Mad as Hell … about Obamacare Repeal.
Why? you say. Or, Just another Liberal who can’t accept a loss? I’ll explain what has me torked off just now—I was pretty equanimous about the whole repeal thing, really—in a bit. Some background first.
Self-employed from 2000 until 2009. Uninsurable from 2006 on, dependent on a state-sponsored program for small businesses. (Uninsurable, for some of my R friends, means No. Policies. Available. Without. Exclusions. For. My. Health. Issues. None, at any cost. For reals.)
I joined a fine law firm in January 2010. Health insurance mattered, although I’d have gone even if insurance was not an issue. I worried about my insurance program continuing. Passage of the Affordable Care Act aka Obamacare looked dicey for many reasons. That the bill became law was a big effing deal.
I left the law firm in September 2015, for I’m better suited to self-employment. I need to be clear about one thing, though: Without Obamacare (or a real substitute), I cannot work for myself.
Obamacare has issues, for sure. (When you tinker with 16% of a national economy you’ll make mistakes, get surprises, and have to make adjustments.) That said, nostalgia for pre-Obamacare days, on the part of my R friends, amuses me. Many ranted the loudest about insurers. ER wait times. Incomprehensible bills. They—and those who they support in the government—had no answers back then and no evident interest in addressing the issue. Now? As we will see in a few paragraphs, we see nothing, but for platitudes about free markets and no government involvement.
As for the Obamacare, the problems can be fixed. Insurers have raised premiums or walked away from certain markets because Congress took away the subsidies which protected insurers against early year pricing uncertainties. Not enough healthy young people have signed up because the penalties are not large enough. And subsidies for insureds surely need to be tweaked. In a functioning government, all of this happens. Not so much when Congress repeals Obamacare more than 50X, knowing not one of their efforts will succeed. (The House had a vote early in 2015 because newly elected R members had not yet had a chance to express themselves formally on the issue.)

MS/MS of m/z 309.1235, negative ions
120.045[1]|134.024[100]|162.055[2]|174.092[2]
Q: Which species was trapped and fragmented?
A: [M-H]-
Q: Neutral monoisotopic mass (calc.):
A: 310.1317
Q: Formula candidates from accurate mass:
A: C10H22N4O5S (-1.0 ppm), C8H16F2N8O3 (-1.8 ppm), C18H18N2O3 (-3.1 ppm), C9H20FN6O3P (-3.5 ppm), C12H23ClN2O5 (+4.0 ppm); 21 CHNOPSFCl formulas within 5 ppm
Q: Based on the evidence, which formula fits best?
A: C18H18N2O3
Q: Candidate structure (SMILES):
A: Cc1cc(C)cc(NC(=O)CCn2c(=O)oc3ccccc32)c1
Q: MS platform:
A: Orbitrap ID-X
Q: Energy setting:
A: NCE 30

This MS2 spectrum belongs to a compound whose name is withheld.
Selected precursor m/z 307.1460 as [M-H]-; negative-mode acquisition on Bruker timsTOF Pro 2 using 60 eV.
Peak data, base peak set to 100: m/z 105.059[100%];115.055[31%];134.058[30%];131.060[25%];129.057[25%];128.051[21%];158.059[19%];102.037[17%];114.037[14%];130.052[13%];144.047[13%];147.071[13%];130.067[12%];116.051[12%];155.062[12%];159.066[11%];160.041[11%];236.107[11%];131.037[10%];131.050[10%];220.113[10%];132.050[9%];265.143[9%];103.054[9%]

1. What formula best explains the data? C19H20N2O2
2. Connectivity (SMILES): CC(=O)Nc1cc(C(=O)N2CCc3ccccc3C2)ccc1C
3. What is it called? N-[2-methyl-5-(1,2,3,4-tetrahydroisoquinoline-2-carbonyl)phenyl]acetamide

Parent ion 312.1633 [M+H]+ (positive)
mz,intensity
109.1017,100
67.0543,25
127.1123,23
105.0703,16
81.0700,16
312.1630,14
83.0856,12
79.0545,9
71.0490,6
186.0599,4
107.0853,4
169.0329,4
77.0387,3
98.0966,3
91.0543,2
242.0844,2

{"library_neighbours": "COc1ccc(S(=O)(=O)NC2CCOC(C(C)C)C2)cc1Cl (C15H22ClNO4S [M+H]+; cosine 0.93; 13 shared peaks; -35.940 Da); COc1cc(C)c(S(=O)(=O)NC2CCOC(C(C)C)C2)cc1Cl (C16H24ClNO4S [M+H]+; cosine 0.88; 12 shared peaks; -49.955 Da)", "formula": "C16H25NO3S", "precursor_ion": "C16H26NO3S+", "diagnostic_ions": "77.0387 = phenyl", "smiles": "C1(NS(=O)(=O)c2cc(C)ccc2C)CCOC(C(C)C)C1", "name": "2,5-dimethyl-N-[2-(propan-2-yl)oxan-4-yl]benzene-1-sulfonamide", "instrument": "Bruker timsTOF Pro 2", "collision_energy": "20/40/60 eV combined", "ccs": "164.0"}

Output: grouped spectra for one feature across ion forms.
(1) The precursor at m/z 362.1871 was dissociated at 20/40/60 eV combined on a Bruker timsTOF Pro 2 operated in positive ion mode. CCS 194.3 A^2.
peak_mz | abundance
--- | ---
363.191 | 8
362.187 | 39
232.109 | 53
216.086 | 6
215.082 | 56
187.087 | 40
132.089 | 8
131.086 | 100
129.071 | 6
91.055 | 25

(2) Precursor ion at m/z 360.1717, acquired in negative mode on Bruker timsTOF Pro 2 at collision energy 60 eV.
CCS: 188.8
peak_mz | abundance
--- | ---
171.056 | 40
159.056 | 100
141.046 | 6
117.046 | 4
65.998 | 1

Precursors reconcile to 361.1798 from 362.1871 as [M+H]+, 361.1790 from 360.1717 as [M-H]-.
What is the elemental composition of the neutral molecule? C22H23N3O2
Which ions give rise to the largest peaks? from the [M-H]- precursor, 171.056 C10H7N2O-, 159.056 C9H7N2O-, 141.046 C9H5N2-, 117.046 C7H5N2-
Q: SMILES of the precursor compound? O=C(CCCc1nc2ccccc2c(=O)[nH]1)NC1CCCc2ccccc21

So here we are, on the brink of repeal, with no plans for a replacement. Give them a chance, say many. Uh, the Rs in Congress had seven years to come up with a plan. They promised one, repeatedly. Life goes on, even when your party does not control the White House. When you’re elected, you’re supposed to be ready to govern.
Truly laughable are some of the R positions on the issue. Congressman Bill Huizenga wants people to wait a day, before they seek health care, because that worked for his son’s broken arm. (President Gerald Ford must be rolling over, for people wrongly claimed he lacked smarts, and this guy represents his old House district.) Then there’s Repeal … and Wait, which totally ignores how markets react to governmental signals.
Best of all? We want to keep the good parts, like no pre-existing condition exclusions, and no lifetime caps. OK, but why do those people who advocate for a free market think insurers will accept an all-comers market, when healthy people can choose not to be insured? Seemingly, they don’t care. Don’t care? That seems harsh, you say. Well, a few days ago Senator John McCain, never known for having lots of candlepower, said:
Insurance companies are the people who signed up to Obamacare. They have no relevance to me. I don’t want to hear from ’em. We’ll devise our own replacement. We don’t need the insurance companies to sign on or AMA.
Sorry, Senator McCain, but for so long as you are committed to a free market, you might want to talk to insurers, before they all walk away. (This man might have been POTUS, and he won’t talk to insurers because they signed on for Obamacare?)
All right, all right, so what has me mad as hell today? This. H.R. 5, the rules resolution for the 115th Congress, instructs the Congressional Budget Office—a nonpartisan entity, staffed by math and econ people—which works for Congress, to ignore the effect of Obamacare repeal on the federal budget.
I’m mad as hell for three reasons. First, you can bet everything you’ve got that if the Rs in the House thought the CBO repeal analysis might reflect budgetary savings, their rules resolution would include no such directive. (From everything I’ve read, repeal will cost $335B over 10 years.) Second, the CBO exists as an honest broker. When people pick and choose what it will and won’t do, the honest broker role ends. Finally, such action reflects a blatant attempt to fire now, and aim later. And with 18% of our economy—health care spending grows as we age, even as our economy grows—and my health at risk, that’s beyond irresponsible.